ARTICLES

The Cost of Training

By Corey Hayes | In Powerlifting, Recovery | on February 6, 2013

Now that I am in the training market, I spend copious amounts of time reviewing peoples training. This includes every pro training log, my training partners logs, and probably even your very own mother’s log. I do this to study the methods being used then I compare and contrast to find the common factors. When doing this, I end up finding the good and the bad. Everyone writes about the good stuff but leave out some important information.

The bad that I find throughout everyones training is volume and intensity infrequences. There is usually no rhyme or reason to the amount of work done after the main lift, with some guys doing WAY too much and some doing WAY too little. Luckily you have me, the guy with nothing to do but read training logs. I’ve created a system that can be used in conjunction with ANY style of training, Whether that be the Cube Method, linear periodization, or the conjugated method.

Lets call this system the dollar method. Each training day you are given a dollar to spend on training, this dollar is spent on the exercises you choose to do. How do you know what things are worth? Simple. Ive assigned different values to different intensity ranges as well as exercises.

50 cent piece – The 50 cent piece is obviously going to take up most of your dollar but this is where most of the work and stress is done. This is reserved for main lifts which the competition lifts and variants. These are lifts done at 85-95% of max.

Some sample exercises you can buy with the 50 cent piece include:

  • Squat, Box squat, Band squat, Chain squat, speciality bar squat.
  • Bench, Floor press, Board press, Chain bench, Reverse band bench, Sling shot bench.
  • Deadlift, Deficit deadlift, Block pulls, rack pulls, band pulls

Quarter – 25 cent exercises are like big assistance movements. These are where alot of muscle or speed is built. These exercises are compound lifts in nature but the intensity is lower than a 50 cent exercise. The intensity for a quarter exercise can range from 70-85% and should be done for mulitple sets and reps. Some exercises include:

  • Speed work, Olympic squats, opposite stance deadlift, close grip bench, wide grip bench, extra wide squats, cambered bar bench, snatch grip deadlift, etc

-A note here, some of you may be thinking about speed work and saying this range is too high. Well again, I analyze everything. If you take the band weight at the bottom of any of those lifts, you’ll find yourself in this intensity range.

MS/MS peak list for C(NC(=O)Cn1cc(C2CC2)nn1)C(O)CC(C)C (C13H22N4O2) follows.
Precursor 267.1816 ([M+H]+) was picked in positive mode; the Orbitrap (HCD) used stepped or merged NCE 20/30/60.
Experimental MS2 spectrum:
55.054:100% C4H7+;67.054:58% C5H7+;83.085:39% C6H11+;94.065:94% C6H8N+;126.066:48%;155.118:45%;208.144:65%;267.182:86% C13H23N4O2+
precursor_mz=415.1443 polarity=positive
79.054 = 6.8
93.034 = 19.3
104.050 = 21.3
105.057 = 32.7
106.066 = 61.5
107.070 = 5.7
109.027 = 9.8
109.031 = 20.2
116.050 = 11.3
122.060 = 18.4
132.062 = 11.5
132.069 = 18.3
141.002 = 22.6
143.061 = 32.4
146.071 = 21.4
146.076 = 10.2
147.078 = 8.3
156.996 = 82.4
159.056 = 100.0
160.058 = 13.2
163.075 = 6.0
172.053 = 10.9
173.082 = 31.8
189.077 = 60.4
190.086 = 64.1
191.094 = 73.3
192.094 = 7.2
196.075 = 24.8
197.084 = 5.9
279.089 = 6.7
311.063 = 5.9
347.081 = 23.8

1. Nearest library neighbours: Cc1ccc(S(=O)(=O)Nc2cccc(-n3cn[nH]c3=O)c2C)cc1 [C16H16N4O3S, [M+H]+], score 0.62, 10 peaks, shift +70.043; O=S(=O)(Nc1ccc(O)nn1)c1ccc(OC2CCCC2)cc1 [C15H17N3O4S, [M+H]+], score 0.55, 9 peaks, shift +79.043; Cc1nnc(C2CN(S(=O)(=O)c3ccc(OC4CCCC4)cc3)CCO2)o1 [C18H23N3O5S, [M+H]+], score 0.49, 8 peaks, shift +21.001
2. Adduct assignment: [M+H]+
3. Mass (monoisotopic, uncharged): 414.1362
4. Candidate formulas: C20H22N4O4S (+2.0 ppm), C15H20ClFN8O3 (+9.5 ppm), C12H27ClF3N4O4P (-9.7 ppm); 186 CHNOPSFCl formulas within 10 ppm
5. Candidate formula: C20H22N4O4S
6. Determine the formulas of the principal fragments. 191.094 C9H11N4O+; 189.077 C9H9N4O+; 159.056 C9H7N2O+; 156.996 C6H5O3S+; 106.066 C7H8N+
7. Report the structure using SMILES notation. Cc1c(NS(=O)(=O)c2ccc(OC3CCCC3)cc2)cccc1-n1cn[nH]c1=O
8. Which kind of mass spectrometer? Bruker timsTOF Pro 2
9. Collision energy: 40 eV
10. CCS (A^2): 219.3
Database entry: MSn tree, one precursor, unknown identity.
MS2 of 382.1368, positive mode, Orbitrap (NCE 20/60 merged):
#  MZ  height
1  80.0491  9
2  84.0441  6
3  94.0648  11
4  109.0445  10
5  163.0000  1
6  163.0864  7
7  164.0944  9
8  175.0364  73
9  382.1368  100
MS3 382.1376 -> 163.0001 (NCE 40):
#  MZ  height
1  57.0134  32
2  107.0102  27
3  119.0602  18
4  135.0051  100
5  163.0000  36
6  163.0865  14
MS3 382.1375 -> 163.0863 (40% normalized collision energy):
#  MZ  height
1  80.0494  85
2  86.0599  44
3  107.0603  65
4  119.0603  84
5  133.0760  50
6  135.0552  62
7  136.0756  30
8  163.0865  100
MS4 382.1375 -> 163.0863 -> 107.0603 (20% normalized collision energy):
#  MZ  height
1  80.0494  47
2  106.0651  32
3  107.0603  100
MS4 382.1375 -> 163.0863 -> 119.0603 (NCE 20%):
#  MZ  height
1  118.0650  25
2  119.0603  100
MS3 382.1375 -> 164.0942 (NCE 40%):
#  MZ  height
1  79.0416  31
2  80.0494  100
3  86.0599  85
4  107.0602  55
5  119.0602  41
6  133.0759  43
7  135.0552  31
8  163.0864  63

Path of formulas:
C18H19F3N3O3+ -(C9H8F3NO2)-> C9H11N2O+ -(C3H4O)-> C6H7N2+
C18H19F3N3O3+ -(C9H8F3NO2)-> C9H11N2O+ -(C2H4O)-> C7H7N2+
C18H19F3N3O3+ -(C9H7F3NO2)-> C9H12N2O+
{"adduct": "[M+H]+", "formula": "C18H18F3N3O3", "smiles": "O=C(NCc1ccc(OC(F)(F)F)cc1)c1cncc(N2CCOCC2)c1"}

Dime – 10 cents doesnt seem like much but with time and persistance you can save enough to buy something worth having. I view exercises in this range much like that, its not going to do a ton for you in the short term but in the long run you will see major benefits. Its about months and years here, not days and weeks. These are usually isolation movements and  are very useful in bringing up your stubborn weak or small muscle groups. The intensity range for a dime exercise is anywhere from 25-60% and is used with a lot of volume. Anywhere from 40 to 100 total reps can be used here. Some exercises include.

  • Skullcrushers, dumbbell presses, glute ham raises, lateral raises, band pushdowns, flys, pulldowns/pullups, dips, lunges, etc

Nickel – 5 cent exercises are commonly the most likely to be skipped. These are exercises that work the muscles that arent directly used in the competition lifts but help keep us balanced and injury free. I also include abs in this section because they are easy to recover from and almost always skipped. Nickle exercises are used to hit muscles like the biceps, calves, abs, neck and grip. Volume is high on these exercises and should never be skipped. If you look at any great lifter, none of them have a pencil neck, small abs or weak hands do they? I didnt think so.

Ok so now that you know the basic system, Ill show you an a few different example squat days to show you how to put it together and make it work.

 

Exercise:   1.00 Dollar

 

Example 1:

Squat: 6 sets of 3 @ 80% -25 cents

Olympic squats: 4 sets of 6 -25 cents

Straight leg deadlift: 3 sets of 8               -25 cents

Lunges:  2 sets of 15 -10 cents

3 sets of abs -5 cents

3 sets of calves -5 cents

3 sets of neck -5 cents

 

Example 2:

Squats + green bands: work up to a 2 rep max            - 50 cents

Snatch grip deadlift: 3 sets of 8                                          -25 cents

Glute Ham raises: 4 sets of 12                                            -10 cents

Hyper extensions: 4 sets of 12                                         -10 cents

Pulldown abs: 5 sets of 15           -5 cents

So now that you have a way of simple organization of your workouts, stop selling yourself short.

Corey Hayes is an up and comer to the strength and conditioning world. He is currenty a student at Eastern Kentucky University and a Professional level powerlifter. His best meet lifts are 725/425/675 at 220 raw and 880/640/680 at 242 geared. He has future plans of taking over the world and making a living doing what he enjoys, the iron game.
Facebook, YouTube
0saves



If you enjoyed this post, please consider leaving a comment or subscribing to the RSS feed to have future articles delivered to your feed reader.
0 comments

Leave a Reply

Your email address will not be published. Required fields are marked *

You may use these HTML tags and attributes: <a href="" title=""> <abbr title=""> <acronym title=""> <b> <blockquote cite=""> <cite> <code> <del datetime=""> <em> <i> <q cite=""> <strike> <strong>

© 2013 Juggernaut Training Systems, llc. All Rights Reserved | Built in the SOUTH
Find us on Facebook | Twitter | YouTube